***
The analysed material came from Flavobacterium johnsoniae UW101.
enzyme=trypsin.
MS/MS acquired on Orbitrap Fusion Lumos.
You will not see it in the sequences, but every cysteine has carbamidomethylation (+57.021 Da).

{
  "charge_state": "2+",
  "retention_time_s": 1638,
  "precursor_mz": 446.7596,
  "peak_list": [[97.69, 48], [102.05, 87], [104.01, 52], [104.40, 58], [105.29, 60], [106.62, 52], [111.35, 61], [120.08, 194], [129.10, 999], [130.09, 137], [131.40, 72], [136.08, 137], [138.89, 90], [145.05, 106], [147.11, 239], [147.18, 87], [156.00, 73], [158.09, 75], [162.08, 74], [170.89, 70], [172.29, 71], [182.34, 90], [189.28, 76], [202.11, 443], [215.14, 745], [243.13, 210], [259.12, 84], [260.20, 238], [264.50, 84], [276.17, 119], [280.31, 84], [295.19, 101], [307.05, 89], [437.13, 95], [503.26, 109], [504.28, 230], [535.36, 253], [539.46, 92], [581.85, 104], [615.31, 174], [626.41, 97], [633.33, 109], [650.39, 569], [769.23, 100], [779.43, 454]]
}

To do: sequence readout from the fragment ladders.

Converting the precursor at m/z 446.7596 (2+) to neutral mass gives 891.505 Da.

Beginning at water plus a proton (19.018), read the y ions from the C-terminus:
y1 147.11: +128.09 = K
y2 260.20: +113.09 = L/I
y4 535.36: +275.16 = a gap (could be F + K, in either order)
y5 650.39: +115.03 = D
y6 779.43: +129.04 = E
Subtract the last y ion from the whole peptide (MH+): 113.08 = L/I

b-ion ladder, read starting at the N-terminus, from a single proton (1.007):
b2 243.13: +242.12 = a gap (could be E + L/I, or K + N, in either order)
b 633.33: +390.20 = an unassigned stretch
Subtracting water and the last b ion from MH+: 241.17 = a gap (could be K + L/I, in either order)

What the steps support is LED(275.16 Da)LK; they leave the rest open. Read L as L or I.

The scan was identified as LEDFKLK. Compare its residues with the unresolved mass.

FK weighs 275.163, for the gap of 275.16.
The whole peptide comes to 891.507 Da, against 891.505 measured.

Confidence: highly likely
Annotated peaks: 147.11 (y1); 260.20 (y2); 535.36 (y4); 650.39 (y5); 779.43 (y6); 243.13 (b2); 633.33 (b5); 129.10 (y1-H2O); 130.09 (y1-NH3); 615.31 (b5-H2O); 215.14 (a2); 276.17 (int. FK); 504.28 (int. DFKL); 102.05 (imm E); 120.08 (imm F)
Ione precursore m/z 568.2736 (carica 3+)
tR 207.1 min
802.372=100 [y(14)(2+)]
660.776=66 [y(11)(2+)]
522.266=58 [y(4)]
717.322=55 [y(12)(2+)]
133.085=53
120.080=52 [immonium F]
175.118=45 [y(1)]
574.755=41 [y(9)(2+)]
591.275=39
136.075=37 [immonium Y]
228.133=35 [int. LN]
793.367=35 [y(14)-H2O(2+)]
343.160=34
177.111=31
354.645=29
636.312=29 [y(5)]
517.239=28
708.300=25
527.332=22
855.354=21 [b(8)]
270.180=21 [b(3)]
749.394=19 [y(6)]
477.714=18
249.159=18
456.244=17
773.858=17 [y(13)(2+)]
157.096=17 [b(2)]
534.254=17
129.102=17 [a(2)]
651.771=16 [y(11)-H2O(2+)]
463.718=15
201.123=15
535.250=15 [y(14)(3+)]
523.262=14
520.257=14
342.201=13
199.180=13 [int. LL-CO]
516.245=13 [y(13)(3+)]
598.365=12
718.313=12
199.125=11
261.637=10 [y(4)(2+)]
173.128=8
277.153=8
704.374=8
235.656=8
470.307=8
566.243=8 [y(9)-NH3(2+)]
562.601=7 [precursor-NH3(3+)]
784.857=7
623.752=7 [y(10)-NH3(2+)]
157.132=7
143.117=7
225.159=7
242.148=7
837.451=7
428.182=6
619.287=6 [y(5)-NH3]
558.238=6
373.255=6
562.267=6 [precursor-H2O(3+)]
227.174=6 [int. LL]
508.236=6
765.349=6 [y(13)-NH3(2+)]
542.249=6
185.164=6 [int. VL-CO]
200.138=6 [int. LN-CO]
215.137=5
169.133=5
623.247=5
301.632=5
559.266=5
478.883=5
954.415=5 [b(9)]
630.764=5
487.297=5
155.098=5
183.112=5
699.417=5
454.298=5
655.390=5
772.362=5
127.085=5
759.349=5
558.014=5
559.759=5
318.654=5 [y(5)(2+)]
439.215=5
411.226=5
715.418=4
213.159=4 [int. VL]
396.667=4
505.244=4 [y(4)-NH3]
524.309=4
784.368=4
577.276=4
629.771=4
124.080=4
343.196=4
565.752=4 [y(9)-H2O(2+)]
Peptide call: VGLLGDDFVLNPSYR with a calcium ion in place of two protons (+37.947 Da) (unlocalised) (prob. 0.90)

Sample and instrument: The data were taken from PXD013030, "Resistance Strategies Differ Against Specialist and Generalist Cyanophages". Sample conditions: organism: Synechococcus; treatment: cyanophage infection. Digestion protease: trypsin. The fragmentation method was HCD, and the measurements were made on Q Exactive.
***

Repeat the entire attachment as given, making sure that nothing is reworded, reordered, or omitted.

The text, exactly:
The analysed material came from Flavobacterium johnsoniae UW101.
enzyme=trypsin.
MS/MS acquired on Orbitrap Fusion Lumos.
You will not see it in the sequences, but every cysteine has carbamidomethylation (+57.021 Da).

{
  "charge_state": "2+",
  "retention_time_s": 1638,
  "precursor_mz": 446.7596,
  "peak_list": [[97.69, 48], [102.05, 87], [104.01, 52], [104.40, 58], [105.29, 60], [106.62, 52], [111.35, 61], [120.08, 194], [129.10, 999], [130.09, 137], [131.40, 72], [136.08, 137], [138.89, 90], [145.05, 106], [147.11, 239], [147.18, 87], [156.00, 73], [158.09, 75], [162.08, 74], [170.89, 70], [172.29, 71], [182.34, 90], [189.28, 76], [202.11, 443], [215.14, 745], [243.13, 210], [259.12, 84], [260.20, 238], [264.50, 84], [276.17, 119], [280.31, 84], [295.19, 101], [307.05, 89], [437.13, 95], [503.26, 109], [504.28, 230], [535.36, 253], [539.46, 92], [581.85, 104], [615.31, 174], [626.41, 97], [633.33, 109], [650.39, 569], [769.23, 100], [779.43, 454]]
}

To do: sequence readout from the fragment ladders.

Converting the precursor at m/z 446.7596 (2+) to neutral mass gives 891.505 Da.

Beginning at water plus a proton (19.018), read the y ions from the C-terminus:
y1 147.11: +128.09 = K
y2 260.20: +113.09 = L/I
y4 535.36: +275.16 = a gap (could be F + K, in either order)
y5 650.39: +115.03 = D
y6 779.43: +129.04 = E
Subtract the last y ion from the whole peptide (MH+): 113.08 = L/I

b-ion ladder, read starting at the N-terminus, from a single proton (1.007):
b2 243.13: +242.12 = a gap (could be E + L/I, or K + N, in either order)
b 633.33: +390.20 = an unassigned stretch
Subtracting water and the last b ion from MH+: 241.17 = a gap (could be K + L/I, in either order)

What the steps support is LED(275.16 Da)LK; they leave the rest open. Read L as L or I.

The scan was identified as LEDFKLK. Compare its residues with the unresolved mass.

FK weighs 275.163, for the gap of 275.16.
The whole peptide comes to 891.507 Da, against 891.505 measured.

Confidence: highly likely
Annotated peaks: 147.11 (y1); 260.20 (y2); 535.36 (y4); 650.39 (y5); 779.43 (y6); 243.13 (b2); 633.33 (b5); 129.10 (y1-H2O); 130.09 (y1-NH3); 615.31 (b5-H2O); 215.14 (a2); 276.17 (int. FK); 504.28 (int. DFKL); 102.05 (imm E); 120.08 (imm F)
Ione precursore m/z 568.2736 (carica 3+)
tR 207.1 min
802.372=100 [y(14)(2+)]
660.776=66 [y(11)(2+)]
522.266=58 [y(4)]
717.322=55 [y(12)(2+)]
133.085=53
120.080=52 [immonium F]
175.118=45 [y(1)]
574.755=41 [y(9)(2+)]
591.275=39
136.075=37 [immonium Y]
228.133=35 [int. LN]
793.367=35 [y(14)-H2O(2+)]
343.160=34
177.111=31
354.645=29
636.312=29 [y(5)]
517.239=28
708.300=25
527.332=22
855.354=21 [b(8)]
270.180=21 [b(3)]
749.394=19 [y(6)]
477.714=18
249.159=18
456.244=17
773.858=17 [y(13)(2+)]
157.096=17 [b(2)]
534.254=17
129.102=17 [a(2)]
651.771=16 [y(11)-H2O(2+)]
463.718=15
201.123=15
535.250=15 [y(14)(3+)]
523.262=14
520.257=14
342.201=13
199.180=13 [int. LL-CO]
516.245=13 [y(13)(3+)]
598.365=12
718.313=12
199.125=11
261.637=10 [y(4)(2+)]
173.128=8
277.153=8
704.374=8
235.656=8
470.307=8
566.243=8 [y(9)-NH3(2+)]
562.601=7 [precursor-NH3(3+)]
784.857=7
623.752=7 [y(10)-NH3(2+)]
157.132=7
143.117=7
225.159=7
242.148=7
837.451=7
428.182=6
619.287=6 [y(5)-NH3]
558.238=6
373.255=6
562.267=6 [precursor-H2O(3+)]
227.174=6 [int. LL]
508.236=6
765.349=6 [y(13)-NH3(2+)]
542.249=6
185.164=6 [int. VL-CO]
200.138=6 [int. LN-CO]
215.137=5
169.133=5
623.247=5
301.632=5
559.266=5
478.883=5
954.415=5 [b(9)]
630.764=5
487.297=5
155.098=5
183.112=5
699.417=5
454.298=5
655.390=5
772.362=5
127.085=5
759.349=5
558.014=5
559.759=5
318.654=5 [y(5)(2+)]
439.215=5
411.226=5
715.418=4
213.159=4 [int. VL]
396.667=4
505.244=4 [y(4)-NH3]
524.309=4
784.368=4
577.276=4
629.771=4
124.080=4
343.196=4
565.752=4 [y(9)-H2O(2+)]
Peptide call: VGLLGDDFVLNPSYR with a calcium ion in place of two protons (+37.947 Da) (unlocalised) (prob. 0.90)

Sample and instrument: The data were taken from PXD013030, "Resistance Strategies Differ Against Specialist and Generalist Cyanophages". Sample conditions: organism: Synechococcus; treatment: cyanophage infection. Digestion protease: trypsin. The fragmentation method was HCD, and the measurements were made on Q Exactive.